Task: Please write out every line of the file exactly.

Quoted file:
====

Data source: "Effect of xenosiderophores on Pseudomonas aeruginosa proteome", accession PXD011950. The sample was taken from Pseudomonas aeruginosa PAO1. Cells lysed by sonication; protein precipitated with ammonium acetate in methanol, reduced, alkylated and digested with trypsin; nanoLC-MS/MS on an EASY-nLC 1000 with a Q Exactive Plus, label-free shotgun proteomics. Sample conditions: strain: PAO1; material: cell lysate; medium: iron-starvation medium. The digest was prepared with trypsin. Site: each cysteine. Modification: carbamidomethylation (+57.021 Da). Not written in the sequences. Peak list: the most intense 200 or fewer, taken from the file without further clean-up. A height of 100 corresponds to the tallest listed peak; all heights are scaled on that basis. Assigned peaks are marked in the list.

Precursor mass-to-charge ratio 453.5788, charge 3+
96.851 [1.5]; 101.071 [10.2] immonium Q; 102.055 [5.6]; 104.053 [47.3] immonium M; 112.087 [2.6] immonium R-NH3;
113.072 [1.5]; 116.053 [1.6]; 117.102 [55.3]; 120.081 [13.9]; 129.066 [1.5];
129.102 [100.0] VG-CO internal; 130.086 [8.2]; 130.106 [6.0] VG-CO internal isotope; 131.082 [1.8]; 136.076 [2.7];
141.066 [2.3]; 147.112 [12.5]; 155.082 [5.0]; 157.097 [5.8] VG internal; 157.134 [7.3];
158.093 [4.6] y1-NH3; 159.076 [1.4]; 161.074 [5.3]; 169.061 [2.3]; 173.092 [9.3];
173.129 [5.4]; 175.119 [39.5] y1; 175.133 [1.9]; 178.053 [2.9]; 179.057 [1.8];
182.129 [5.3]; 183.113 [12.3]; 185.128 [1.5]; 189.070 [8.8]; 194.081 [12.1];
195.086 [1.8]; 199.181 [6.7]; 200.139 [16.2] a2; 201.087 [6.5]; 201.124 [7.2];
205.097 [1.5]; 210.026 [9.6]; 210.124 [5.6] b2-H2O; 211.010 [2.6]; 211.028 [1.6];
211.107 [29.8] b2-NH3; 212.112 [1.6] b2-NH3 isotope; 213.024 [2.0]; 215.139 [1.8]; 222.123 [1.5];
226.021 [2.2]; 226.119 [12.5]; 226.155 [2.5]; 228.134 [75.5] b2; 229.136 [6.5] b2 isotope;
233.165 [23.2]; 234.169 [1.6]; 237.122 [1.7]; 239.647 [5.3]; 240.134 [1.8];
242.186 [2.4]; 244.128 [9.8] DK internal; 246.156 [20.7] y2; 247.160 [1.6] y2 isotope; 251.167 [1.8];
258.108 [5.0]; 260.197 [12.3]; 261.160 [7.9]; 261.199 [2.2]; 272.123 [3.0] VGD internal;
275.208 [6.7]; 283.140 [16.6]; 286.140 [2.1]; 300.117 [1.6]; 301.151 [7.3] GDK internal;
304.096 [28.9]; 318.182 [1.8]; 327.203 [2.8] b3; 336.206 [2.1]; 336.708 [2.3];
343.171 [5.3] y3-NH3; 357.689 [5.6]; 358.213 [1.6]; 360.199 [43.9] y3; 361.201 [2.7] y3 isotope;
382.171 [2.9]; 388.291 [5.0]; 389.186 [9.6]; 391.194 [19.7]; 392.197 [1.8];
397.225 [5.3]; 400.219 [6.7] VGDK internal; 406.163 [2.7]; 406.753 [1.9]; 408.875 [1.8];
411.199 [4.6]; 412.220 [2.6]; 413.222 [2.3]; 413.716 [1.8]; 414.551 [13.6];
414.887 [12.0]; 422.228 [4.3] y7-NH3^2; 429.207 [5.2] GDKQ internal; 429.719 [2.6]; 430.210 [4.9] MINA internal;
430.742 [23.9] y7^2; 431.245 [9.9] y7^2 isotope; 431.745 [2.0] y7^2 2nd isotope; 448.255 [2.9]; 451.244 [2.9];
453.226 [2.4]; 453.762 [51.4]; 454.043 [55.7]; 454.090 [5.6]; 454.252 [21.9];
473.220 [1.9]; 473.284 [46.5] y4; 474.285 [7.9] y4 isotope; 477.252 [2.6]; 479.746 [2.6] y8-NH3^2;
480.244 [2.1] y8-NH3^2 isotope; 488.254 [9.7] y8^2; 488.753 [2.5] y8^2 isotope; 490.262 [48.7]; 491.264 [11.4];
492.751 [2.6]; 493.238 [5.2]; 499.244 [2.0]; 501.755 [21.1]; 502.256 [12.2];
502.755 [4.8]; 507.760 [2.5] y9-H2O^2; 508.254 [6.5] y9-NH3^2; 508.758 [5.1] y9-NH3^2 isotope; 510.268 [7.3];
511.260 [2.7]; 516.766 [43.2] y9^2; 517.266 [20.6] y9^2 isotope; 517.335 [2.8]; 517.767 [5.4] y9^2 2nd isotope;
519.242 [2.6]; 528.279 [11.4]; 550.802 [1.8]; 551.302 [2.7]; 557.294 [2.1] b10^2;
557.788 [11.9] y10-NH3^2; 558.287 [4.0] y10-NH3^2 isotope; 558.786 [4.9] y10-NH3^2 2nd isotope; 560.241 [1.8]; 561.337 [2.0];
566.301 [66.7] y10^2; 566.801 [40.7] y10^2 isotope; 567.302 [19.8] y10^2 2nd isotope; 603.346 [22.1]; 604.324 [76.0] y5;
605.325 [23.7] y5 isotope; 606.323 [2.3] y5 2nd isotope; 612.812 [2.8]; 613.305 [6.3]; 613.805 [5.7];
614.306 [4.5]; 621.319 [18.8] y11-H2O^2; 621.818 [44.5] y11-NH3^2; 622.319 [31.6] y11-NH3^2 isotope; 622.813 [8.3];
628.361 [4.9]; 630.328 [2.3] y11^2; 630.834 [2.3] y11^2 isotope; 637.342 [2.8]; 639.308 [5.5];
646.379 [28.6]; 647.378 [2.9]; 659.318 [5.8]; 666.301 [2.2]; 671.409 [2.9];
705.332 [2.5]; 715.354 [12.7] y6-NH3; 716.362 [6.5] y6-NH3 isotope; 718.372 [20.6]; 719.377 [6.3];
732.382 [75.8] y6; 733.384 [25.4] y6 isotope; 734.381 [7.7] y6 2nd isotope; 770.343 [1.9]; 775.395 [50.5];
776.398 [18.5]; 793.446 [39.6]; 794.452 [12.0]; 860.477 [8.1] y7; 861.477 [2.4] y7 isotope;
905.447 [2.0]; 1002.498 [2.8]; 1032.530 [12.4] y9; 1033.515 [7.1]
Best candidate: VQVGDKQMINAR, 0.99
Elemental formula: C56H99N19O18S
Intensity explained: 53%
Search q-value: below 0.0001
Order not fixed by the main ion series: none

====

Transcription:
Data source: "Effect of xenosiderophores on Pseudomonas aeruginosa proteome", accession PXD011950. The sample was taken from Pseudomonas aeruginosa PAO1. Cells lysed by sonication; protein precipitated with ammonium acetate in methanol, reduced, alkylated and digested with trypsin; nanoLC-MS/MS on an EASY-nLC 1000 with a Q Exactive Plus, label-free shotgun proteomics. Sample conditions: strain: PAO1; material: cell lysate; medium: iron-starvation medium. The digest was prepared with trypsin. Site: each cysteine. Modification: carbamidomethylation (+57.021 Da). Not written in the sequences. Peak list: the most intense 200 or fewer, taken from the file without further clean-up. A height of 100 corresponds to the tallest listed peak; all heights are scaled on that basis. Assigned peaks are marked in the list.

Precursor mass-to-charge ratio 453.5788, charge 3+
96.851 [1.5]; 101.071 [10.2] immonium Q; 102.055 [5.6]; 104.053 [47.3] immonium M; 112.087 [2.6] immonium R-NH3;
113.072 [1.5]; 116.053 [1.6]; 117.102 [55.3]; 120.081 [13.9]; 129.066 [1.5];
129.102 [100.0] VG-CO internal; 130.086 [8.2]; 130.106 [6.0] VG-CO internal isotope; 131.082 [1.8]; 136.076 [2.7];
141.066 [2.3]; 147.112 [12.5]; 155.082 [5.0]; 157.097 [5.8] VG internal; 157.134 [7.3];
158.093 [4.6] y1-NH3; 159.076 [1.4]; 161.074 [5.3]; 169.061 [2.3]; 173.092 [9.3];
173.129 [5.4]; 175.119 [39.5] y1; 175.133 [1.9]; 178.053 [2.9]; 179.057 [1.8];
182.129 [5.3]; 183.113 [12.3]; 185.128 [1.5]; 189.070 [8.8]; 194.081 [12.1];
195.086 [1.8]; 199.181 [6.7]; 200.139 [16.2] a2; 201.087 [6.5]; 201.124 [7.2];
205.097 [1.5]; 210.026 [9.6]; 210.124 [5.6] b2-H2O; 211.010 [2.6]; 211.028 [1.6];
211.107 [29.8] b2-NH3; 212.112 [1.6] b2-NH3 isotope; 213.024 [2.0]; 215.139 [1.8]; 222.123 [1.5];
226.021 [2.2]; 226.119 [12.5]; 226.155 [2.5]; 228.134 [75.5] b2; 229.136 [6.5] b2 isotope;
233.165 [23.2]; 234.169 [1.6]; 237.122 [1.7]; 239.647 [5.3]; 240.134 [1.8];
242.186 [2.4]; 244.128 [9.8] DK internal; 246.156 [20.7] y2; 247.160 [1.6] y2 isotope; 251.167 [1.8];
258.108 [5.0]; 260.197 [12.3]; 261.160 [7.9]; 261.199 [2.2]; 272.123 [3.0] VGD internal;
275.208 [6.7]; 283.140 [16.6]; 286.140 [2.1]; 300.117 [1.6]; 301.151 [7.3] GDK internal;
304.096 [28.9]; 318.182 [1.8]; 327.203 [2.8] b3; 336.206 [2.1]; 336.708 [2.3];
343.171 [5.3] y3-NH3; 357.689 [5.6]; 358.213 [1.6]; 360.199 [43.9] y3; 361.201 [2.7] y3 isotope;
382.171 [2.9]; 388.291 [5.0]; 389.186 [9.6]; 391.194 [19.7]; 392.197 [1.8];
397.225 [5.3]; 400.219 [6.7] VGDK internal; 406.163 [2.7]; 406.753 [1.9]; 408.875 [1.8];
411.199 [4.6]; 412.220 [2.6]; 413.222 [2.3]; 413.716 [1.8]; 414.551 [13.6];
414.887 [12.0]; 422.228 [4.3] y7-NH3^2; 429.207 [5.2] GDKQ internal; 429.719 [2.6]; 430.210 [4.9] MINA internal;
430.742 [23.9] y7^2; 431.245 [9.9] y7^2 isotope; 431.745 [2.0] y7^2 2nd isotope; 448.255 [2.9]; 451.244 [2.9];
453.226 [2.4]; 453.762 [51.4]; 454.043 [55.7]; 454.090 [5.6]; 454.252 [21.9];
473.220 [1.9]; 473.284 [46.5] y4; 474.285 [7.9] y4 isotope; 477.252 [2.6]; 479.746 [2.6] y8-NH3^2;
480.244 [2.1] y8-NH3^2 isotope; 488.254 [9.7] y8^2; 488.753 [2.5] y8^2 isotope; 490.262 [48.7]; 491.264 [11.4];
492.751 [2.6]; 493.238 [5.2]; 499.244 [2.0]; 501.755 [21.1]; 502.256 [12.2];
502.755 [4.8]; 507.760 [2.5] y9-H2O^2; 508.254 [6.5] y9-NH3^2; 508.758 [5.1] y9-NH3^2 isotope; 510.268 [7.3];
511.260 [2.7]; 516.766 [43.2] y9^2; 517.266 [20.6] y9^2 isotope; 517.335 [2.8]; 517.767 [5.4] y9^2 2nd isotope;
519.242 [2.6]; 528.279 [11.4]; 550.802 [1.8]; 551.302 [2.7]; 557.294 [2.1] b10^2;
557.788 [11.9] y10-NH3^2; 558.287 [4.0] y10-NH3^2 isotope; 558.786 [4.9] y10-NH3^2 2nd isotope; 560.241 [1.8]; 561.337 [2.0];
566.301 [66.7] y10^2; 566.801 [40.7] y10^2 isotope; 567.302 [19.8] y10^2 2nd isotope; 603.346 [22.1]; 604.324 [76.0] y5;
605.325 [23.7] y5 isotope; 606.323 [2.3] y5 2nd isotope; 612.812 [2.8]; 613.305 [6.3]; 613.805 [5.7];
614.306 [4.5]; 621.319 [18.8] y11-H2O^2; 621.818 [44.5] y11-NH3^2; 622.319 [31.6] y11-NH3^2 isotope; 622.813 [8.3];
628.361 [4.9]; 630.328 [2.3] y11^2; 630.834 [2.3] y11^2 isotope; 637.342 [2.8]; 639.308 [5.5];
646.379 [28.6]; 647.378 [2.9]; 659.318 [5.8]; 666.301 [2.2]; 671.409 [2.9];
705.332 [2.5]; 715.354 [12.7] y6-NH3; 716.362 [6.5] y6-NH3 isotope; 718.372 [20.6]; 719.377 [6.3];
732.382 [75.8] y6; 733.384 [25.4] y6 isotope; 734.381 [7.7] y6 2nd isotope; 770.343 [1.9]; 775.395 [50.5];
776.398 [18.5]; 793.446 [39.6]; 794.452 [12.0]; 860.477 [8.1] y7; 861.477 [2.4] y7 isotope;
905.447 [2.0]; 1002.498 [2.8]; 1032.530 [12.4] y9; 1033.515 [7.1]
Best candidate: VQVGDKQMINAR, 0.99
Elemental formula: C56H99N19O18S
Intensity explained: 53%
Search q-value: below 0.0001
Order not fixed by the main ion series: none